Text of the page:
The bystander effect is when people don’t help someone if others are present: the more people, the less likely any one of them will help. Doctors have observed that, first, somebody has to notice it; then interpret it, decide whether to act, what kind of action, and then move. By the time all these decisions are made, the deed is done!
What we’re talking about is ambiguity; uncertainty; doubt: too busy; hard-pressed to decide. And if it’s unfamiliar territory, chances are we’ll stand back, leaving it to someone “more qualified.”
The Good Samaritan would have none of this. He was in a strange town, among strangers: that didn’t stop him. He showed empathy and altruism: good qualities that must be learned and deliberately, sacrificially practiced.
Most people don’t jump in to help because they fear it will risk another relationship they have. The only way they’ll help is perhaps with the assistance of an ombudsman (one who mediates between aggrieved parties). Outside of that, they’re going to keep on walking. This is upside-down! Loving our neighbor enriches the relationship with the one in need, and—if we know Him, it brings us closer to God. And if helping somebody is going to risk losing a relationship? Maybe we’re trying to save the wrong relationship!!!!! !!!!! !!!!! !!!!!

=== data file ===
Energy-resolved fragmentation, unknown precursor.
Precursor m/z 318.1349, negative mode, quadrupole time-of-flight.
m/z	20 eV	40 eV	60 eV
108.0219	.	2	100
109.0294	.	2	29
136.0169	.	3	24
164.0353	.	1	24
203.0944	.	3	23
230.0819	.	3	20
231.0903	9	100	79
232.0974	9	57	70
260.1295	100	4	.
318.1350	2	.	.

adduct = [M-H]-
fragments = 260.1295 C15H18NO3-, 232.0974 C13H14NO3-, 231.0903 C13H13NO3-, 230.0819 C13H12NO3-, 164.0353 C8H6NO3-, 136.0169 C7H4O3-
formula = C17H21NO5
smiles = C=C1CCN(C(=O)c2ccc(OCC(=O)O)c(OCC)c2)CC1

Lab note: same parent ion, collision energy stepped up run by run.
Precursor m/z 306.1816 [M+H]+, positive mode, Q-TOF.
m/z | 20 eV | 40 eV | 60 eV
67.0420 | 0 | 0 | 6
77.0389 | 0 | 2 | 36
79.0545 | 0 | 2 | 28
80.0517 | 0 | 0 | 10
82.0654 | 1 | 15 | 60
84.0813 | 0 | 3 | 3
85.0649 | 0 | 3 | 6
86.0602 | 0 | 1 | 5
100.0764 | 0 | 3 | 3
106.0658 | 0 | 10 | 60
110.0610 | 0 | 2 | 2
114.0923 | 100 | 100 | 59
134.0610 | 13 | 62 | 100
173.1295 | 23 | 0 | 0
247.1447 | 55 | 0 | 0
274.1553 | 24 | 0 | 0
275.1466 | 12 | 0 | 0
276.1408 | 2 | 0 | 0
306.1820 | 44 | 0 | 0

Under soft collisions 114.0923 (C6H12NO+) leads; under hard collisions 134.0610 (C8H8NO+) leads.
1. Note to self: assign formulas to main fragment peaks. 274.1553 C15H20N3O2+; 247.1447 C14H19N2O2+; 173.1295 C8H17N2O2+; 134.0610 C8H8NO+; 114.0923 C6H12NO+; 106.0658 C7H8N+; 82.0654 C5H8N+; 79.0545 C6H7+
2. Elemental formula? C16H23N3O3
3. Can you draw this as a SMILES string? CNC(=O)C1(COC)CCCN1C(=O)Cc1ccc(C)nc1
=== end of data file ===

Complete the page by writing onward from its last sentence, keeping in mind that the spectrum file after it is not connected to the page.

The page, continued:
Those who can sit idly by while someone is hurt, maligned, cheated, or otherwise thrown under the bus, are anything but “innocent bystanders.” They are doubly guilty, because they know—deep down—that their lack of action is a grievous, wretched sin.
This is the behavior of children: they trivialize what they shouldn’t, detach when they should engage, are embarrassed by association with “the wrong person,” are selfish, crave fitting in, and are just plain lazy.
It’s time we quit acting like schoolyard punks, People—and grow up.